Book Review: Neoliberalism and Terror: Critical Engagements
Neoliberalism and Terror: Critical Engagements edited by Charlotte Heath-Kelly, Christopher Baker-Beall and Lee Jarvis. London/New York: Routledge, 2016, 198 pp, £95.00 hardcover 978-1-1389-5528-8
How are terrorism and neoliberalism connected? What are the impacts of neoliberal ideologies and intellectual paradigms on counter-terrorism? Can counter-terrorism be best understood as a perpetual war against political uncertainty? Is counter-terrorism an exercise of neoliberalism? This book critically explores some of the intersections between neoliberalism and terror, taking an approach to economics and terrorism that has been largely sidelined both by the mainstream and the critical studies on terrorism. This is done using two different but complementary approaches: the explorations of neoliberalism as terror, and of neoliberalism and terror: in other words, the “neoliberal effects upon the production of terrorism discourse and technologies” (p. 2).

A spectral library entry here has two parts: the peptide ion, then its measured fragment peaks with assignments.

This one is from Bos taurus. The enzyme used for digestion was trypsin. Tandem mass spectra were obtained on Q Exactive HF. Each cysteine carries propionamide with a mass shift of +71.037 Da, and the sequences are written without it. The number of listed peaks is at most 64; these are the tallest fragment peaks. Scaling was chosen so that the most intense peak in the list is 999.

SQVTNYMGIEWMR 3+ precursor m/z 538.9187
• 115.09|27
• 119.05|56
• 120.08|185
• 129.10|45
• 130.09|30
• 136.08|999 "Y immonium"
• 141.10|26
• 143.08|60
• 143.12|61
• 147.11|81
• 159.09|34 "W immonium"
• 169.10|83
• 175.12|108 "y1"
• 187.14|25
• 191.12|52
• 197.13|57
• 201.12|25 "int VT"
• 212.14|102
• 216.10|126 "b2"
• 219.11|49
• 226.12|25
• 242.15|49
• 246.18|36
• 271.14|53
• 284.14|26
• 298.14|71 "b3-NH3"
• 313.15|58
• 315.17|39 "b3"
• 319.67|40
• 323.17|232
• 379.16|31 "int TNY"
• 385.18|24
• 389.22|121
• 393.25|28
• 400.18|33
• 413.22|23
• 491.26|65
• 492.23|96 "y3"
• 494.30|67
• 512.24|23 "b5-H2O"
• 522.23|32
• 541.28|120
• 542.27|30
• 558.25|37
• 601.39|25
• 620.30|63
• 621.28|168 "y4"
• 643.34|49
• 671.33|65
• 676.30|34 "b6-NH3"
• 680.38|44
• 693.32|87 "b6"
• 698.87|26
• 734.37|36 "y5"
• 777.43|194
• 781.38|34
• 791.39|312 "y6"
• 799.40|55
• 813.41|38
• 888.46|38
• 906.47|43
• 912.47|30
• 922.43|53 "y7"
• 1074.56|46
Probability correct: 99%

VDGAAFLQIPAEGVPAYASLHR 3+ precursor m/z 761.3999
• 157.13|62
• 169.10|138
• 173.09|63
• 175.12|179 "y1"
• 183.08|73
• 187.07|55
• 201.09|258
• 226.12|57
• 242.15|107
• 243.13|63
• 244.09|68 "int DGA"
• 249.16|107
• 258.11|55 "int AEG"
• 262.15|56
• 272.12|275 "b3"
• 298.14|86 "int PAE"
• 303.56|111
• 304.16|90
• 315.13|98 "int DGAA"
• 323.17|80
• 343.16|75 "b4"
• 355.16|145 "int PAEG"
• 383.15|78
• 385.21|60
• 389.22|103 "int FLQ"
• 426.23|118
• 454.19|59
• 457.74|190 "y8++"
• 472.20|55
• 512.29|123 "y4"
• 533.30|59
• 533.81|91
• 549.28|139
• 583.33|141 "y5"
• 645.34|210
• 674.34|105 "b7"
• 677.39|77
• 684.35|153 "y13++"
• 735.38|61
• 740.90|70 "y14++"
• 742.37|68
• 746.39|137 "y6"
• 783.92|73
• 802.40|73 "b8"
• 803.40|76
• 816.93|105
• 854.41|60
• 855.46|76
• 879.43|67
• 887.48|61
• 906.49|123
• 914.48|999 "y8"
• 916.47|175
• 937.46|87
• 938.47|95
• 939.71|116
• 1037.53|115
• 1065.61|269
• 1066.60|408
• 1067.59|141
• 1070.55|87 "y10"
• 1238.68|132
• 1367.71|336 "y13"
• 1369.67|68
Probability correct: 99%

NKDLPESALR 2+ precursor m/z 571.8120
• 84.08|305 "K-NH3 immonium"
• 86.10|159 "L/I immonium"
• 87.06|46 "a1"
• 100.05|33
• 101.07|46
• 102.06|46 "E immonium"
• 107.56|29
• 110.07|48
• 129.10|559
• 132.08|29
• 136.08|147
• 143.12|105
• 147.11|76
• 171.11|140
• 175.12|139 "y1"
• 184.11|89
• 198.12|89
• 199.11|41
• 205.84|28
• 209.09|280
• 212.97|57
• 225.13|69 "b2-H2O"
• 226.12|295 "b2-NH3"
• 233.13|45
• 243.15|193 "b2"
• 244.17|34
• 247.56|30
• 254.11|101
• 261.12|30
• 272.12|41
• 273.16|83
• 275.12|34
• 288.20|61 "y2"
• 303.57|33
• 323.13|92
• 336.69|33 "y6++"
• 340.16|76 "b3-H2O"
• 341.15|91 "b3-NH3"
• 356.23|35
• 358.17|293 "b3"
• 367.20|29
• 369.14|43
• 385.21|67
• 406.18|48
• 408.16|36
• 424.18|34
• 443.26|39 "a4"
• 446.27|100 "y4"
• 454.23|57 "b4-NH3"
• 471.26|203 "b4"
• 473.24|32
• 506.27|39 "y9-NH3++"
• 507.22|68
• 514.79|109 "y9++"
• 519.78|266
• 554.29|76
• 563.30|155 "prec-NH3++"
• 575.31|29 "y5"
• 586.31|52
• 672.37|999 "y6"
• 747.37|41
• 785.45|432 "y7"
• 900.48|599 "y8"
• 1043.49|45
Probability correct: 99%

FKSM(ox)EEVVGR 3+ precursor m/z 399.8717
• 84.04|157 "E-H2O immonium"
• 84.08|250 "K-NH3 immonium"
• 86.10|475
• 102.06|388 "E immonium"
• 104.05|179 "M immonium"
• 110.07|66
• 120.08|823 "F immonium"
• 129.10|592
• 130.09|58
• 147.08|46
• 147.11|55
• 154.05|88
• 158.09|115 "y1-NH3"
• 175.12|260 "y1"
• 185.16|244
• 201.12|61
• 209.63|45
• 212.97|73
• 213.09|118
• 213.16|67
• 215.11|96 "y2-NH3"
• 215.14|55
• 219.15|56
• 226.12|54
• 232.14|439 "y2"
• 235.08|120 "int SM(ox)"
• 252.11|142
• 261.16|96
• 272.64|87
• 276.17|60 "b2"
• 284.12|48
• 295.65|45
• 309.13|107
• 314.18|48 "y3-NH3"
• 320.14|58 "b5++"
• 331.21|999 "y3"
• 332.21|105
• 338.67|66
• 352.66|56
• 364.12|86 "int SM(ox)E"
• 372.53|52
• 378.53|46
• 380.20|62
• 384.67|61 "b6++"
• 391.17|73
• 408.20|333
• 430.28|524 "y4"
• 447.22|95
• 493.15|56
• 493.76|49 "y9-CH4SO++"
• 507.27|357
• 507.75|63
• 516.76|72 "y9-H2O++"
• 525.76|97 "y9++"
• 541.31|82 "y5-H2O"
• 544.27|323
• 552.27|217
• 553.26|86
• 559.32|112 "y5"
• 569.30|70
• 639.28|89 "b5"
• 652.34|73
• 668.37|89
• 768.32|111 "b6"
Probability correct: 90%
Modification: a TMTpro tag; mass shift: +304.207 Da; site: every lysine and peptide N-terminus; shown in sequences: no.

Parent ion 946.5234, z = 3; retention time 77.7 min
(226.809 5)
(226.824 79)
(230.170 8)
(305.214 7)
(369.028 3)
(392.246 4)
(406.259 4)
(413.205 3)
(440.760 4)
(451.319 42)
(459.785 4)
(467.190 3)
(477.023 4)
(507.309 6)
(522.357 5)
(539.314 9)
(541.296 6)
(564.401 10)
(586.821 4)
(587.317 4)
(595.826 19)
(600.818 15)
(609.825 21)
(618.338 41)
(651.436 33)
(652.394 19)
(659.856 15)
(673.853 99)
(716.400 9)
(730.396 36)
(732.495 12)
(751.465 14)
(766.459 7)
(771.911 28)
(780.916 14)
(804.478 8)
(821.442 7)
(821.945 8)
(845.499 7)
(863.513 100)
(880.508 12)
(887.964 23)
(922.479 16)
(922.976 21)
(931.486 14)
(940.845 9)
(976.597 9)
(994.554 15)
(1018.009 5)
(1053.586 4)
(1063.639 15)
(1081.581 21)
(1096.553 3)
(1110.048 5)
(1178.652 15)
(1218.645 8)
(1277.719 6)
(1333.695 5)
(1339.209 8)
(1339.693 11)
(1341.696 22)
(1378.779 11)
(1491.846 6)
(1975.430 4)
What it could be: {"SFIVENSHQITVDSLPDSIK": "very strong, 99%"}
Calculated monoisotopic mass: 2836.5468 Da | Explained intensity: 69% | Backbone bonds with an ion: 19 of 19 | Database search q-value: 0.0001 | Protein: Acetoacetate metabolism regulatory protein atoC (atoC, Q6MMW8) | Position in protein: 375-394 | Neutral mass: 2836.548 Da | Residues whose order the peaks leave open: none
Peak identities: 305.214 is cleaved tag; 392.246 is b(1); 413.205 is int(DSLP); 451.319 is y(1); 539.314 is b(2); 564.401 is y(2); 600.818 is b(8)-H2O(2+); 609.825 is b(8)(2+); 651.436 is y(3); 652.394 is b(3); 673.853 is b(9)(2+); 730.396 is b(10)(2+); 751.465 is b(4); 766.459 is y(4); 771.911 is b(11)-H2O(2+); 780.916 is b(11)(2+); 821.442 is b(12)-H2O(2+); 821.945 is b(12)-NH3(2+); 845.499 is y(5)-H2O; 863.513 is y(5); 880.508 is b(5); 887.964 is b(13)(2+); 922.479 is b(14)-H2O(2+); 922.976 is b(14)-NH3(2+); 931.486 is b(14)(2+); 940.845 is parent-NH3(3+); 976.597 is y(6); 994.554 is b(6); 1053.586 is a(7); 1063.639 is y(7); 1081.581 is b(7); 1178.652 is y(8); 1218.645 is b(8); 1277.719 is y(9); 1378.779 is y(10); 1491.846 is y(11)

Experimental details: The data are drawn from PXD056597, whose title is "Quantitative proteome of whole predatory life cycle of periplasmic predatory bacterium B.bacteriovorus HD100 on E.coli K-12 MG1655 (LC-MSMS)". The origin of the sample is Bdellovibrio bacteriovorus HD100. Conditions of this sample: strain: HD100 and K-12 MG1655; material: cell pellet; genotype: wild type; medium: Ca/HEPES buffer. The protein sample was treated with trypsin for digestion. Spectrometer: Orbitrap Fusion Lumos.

The articles in the book were originally presented at the conference “Neoliberalism and/as Terror”, held by the Critical Terrorism Studies BISA Working Group on 15-16 September 2014, at Nottingham Trent University, and originally published in a special issue of Critical Studies on Terrorism. In the first half of the book, the contributors explore the relationship between neoliberalism and terror through different angles, analysing how neoliberalism has transformed the way in which states provide internal and external security through the militarisation of security spaces and the suppression of dissent, and how the ‘war on terror’ is functional to this transformation.